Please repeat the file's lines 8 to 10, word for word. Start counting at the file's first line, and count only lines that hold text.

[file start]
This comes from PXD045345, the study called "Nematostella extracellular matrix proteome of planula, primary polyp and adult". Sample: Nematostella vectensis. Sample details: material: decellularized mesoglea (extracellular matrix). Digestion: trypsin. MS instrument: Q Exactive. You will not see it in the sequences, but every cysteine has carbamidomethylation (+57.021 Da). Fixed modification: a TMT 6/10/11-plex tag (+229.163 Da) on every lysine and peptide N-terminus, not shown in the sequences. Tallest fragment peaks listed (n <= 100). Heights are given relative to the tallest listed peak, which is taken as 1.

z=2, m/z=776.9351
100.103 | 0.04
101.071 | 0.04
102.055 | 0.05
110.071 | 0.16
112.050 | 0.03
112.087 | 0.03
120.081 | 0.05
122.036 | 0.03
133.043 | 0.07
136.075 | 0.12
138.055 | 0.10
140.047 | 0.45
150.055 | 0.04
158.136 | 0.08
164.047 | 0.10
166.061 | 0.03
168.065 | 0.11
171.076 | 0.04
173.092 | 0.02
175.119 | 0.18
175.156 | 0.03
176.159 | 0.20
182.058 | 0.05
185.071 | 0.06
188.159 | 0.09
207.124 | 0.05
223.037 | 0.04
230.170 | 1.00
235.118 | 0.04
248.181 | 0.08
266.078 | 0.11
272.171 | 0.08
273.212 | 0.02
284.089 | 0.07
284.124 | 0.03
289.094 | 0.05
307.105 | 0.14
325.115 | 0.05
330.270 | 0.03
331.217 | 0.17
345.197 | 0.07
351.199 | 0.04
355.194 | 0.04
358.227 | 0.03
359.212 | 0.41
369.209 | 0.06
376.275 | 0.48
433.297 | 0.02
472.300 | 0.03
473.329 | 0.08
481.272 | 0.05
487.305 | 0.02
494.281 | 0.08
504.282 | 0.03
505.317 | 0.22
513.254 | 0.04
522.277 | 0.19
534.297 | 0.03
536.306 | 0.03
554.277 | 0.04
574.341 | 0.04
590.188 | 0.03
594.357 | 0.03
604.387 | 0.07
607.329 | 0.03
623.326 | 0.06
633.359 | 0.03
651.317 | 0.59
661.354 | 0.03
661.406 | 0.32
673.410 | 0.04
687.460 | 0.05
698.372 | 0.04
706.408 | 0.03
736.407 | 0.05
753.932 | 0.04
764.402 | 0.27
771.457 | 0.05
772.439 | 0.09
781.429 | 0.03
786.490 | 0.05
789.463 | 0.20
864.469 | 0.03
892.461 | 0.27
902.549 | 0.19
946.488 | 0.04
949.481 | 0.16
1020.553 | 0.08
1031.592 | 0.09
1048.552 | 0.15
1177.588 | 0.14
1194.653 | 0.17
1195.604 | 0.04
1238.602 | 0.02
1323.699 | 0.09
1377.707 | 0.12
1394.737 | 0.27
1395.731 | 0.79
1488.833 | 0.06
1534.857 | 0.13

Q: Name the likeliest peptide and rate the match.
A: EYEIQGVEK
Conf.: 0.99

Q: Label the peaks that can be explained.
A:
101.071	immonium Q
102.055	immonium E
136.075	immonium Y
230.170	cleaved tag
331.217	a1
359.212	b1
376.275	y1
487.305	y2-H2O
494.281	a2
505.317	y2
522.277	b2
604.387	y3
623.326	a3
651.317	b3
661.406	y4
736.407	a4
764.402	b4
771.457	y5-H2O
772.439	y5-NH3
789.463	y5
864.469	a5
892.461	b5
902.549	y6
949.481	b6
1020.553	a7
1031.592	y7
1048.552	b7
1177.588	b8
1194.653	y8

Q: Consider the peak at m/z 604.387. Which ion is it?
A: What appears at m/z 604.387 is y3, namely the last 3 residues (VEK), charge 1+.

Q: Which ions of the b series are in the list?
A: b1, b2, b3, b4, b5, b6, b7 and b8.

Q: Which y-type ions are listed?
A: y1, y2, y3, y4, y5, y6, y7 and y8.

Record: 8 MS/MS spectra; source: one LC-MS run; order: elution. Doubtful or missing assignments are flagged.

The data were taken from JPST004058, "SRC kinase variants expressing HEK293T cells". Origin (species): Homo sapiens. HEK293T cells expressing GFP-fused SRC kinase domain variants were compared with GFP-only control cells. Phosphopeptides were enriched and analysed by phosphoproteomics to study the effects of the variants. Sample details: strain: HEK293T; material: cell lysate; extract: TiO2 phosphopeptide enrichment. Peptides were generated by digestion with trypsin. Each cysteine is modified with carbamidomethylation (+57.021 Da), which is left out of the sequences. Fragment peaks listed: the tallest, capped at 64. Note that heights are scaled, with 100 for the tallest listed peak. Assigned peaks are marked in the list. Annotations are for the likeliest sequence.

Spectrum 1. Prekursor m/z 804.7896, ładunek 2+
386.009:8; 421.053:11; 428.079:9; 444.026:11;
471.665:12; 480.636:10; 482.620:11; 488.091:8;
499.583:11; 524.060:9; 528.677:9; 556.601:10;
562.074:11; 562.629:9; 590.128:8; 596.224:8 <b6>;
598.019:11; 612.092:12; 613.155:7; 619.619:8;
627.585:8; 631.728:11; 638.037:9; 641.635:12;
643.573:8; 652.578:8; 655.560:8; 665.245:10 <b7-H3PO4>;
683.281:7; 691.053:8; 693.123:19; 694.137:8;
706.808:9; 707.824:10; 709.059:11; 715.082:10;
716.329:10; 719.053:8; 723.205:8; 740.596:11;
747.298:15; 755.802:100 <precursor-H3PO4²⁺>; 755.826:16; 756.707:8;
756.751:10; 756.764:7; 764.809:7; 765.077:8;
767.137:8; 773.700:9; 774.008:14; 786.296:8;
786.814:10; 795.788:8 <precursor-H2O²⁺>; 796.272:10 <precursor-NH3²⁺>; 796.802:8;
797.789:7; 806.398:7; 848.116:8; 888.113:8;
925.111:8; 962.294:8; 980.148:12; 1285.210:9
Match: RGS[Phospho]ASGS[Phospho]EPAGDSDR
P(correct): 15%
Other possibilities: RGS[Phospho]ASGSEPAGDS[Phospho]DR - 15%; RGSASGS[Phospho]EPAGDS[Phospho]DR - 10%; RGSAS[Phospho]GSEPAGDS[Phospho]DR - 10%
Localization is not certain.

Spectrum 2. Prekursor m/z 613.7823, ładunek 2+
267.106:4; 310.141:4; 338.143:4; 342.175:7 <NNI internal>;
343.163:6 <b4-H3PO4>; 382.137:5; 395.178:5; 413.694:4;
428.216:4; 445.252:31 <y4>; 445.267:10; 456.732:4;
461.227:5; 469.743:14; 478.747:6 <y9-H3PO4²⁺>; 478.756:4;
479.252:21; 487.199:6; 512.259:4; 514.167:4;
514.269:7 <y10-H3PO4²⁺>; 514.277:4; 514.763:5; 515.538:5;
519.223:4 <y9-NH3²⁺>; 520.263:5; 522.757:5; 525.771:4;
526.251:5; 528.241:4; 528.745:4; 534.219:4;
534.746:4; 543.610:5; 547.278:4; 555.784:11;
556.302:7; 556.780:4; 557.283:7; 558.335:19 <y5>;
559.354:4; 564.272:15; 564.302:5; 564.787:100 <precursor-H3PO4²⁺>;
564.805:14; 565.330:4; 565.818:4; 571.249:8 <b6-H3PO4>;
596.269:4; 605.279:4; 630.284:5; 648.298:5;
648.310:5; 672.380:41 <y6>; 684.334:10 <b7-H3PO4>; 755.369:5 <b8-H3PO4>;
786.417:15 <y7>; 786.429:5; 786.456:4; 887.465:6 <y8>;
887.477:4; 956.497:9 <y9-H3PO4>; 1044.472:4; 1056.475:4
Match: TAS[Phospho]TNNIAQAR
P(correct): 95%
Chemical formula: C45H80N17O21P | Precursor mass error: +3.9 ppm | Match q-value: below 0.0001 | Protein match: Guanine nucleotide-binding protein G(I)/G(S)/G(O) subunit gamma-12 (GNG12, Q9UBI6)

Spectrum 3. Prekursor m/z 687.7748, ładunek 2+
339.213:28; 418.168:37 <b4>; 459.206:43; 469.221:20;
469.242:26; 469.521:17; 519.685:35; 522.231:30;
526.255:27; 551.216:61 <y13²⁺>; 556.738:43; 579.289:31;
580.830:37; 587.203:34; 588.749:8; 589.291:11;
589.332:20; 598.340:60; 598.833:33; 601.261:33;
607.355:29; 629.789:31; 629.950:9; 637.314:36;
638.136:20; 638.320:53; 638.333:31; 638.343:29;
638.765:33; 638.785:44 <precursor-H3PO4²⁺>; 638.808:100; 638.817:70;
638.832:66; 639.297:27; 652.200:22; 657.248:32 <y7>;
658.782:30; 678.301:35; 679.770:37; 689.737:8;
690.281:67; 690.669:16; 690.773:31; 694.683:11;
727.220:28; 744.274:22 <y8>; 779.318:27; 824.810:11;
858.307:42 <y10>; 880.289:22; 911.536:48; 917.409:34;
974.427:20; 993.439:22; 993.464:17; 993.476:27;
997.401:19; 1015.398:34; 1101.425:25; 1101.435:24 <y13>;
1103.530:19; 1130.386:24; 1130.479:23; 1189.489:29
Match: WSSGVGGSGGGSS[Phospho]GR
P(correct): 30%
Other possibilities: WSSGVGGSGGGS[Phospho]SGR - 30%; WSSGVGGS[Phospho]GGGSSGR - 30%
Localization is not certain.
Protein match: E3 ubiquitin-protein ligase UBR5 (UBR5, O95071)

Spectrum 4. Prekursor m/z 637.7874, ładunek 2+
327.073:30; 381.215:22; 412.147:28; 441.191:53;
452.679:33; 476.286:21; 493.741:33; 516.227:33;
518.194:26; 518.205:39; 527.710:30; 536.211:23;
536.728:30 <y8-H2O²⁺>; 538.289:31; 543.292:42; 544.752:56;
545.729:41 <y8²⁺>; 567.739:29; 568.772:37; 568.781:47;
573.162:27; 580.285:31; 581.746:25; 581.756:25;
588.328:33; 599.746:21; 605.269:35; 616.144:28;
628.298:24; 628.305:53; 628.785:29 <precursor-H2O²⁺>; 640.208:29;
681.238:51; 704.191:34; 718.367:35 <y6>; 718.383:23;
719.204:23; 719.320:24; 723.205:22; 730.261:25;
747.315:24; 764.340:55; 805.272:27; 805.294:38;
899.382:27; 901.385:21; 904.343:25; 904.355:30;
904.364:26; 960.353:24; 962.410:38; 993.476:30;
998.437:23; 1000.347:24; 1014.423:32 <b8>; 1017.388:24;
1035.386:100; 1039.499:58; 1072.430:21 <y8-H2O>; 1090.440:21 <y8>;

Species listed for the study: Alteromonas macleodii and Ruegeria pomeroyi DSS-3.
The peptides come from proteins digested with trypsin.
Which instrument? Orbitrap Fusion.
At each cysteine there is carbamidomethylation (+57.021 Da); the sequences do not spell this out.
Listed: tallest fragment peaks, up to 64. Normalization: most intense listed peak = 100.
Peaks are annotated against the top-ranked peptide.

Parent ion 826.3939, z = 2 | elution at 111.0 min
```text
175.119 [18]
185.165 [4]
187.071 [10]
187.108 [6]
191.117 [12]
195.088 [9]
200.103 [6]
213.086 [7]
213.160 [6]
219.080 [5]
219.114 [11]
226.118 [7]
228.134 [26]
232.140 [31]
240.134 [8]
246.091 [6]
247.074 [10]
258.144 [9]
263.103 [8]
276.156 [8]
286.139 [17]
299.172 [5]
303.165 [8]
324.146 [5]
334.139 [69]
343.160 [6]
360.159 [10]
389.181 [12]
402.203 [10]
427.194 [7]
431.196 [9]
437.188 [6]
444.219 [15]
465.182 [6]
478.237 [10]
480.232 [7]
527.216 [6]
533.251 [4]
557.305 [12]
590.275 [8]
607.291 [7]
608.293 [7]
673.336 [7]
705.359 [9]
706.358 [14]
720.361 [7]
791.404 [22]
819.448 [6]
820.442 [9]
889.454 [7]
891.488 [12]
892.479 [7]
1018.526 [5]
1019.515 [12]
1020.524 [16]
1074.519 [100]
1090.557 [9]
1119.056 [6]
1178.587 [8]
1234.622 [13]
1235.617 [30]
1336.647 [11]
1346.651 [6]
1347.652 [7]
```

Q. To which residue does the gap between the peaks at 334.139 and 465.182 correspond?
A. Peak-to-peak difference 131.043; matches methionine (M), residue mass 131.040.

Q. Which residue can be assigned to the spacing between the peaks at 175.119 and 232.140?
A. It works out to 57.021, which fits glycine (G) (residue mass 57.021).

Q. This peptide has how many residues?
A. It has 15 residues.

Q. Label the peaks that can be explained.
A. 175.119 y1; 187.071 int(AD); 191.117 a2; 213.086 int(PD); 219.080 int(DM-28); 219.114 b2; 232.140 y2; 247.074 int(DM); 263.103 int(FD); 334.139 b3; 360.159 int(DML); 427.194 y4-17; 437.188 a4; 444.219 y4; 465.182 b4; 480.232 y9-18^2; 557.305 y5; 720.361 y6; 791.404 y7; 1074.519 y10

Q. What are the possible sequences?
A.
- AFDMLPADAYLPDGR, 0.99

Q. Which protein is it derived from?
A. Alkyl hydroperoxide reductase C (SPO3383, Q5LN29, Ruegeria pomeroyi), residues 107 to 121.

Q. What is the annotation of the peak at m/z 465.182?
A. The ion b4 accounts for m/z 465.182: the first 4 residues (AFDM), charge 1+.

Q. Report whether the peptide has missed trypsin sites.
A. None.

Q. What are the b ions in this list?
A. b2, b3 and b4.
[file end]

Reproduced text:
112.087 | 0.03
120.081 | 0.05
122.036 | 0.03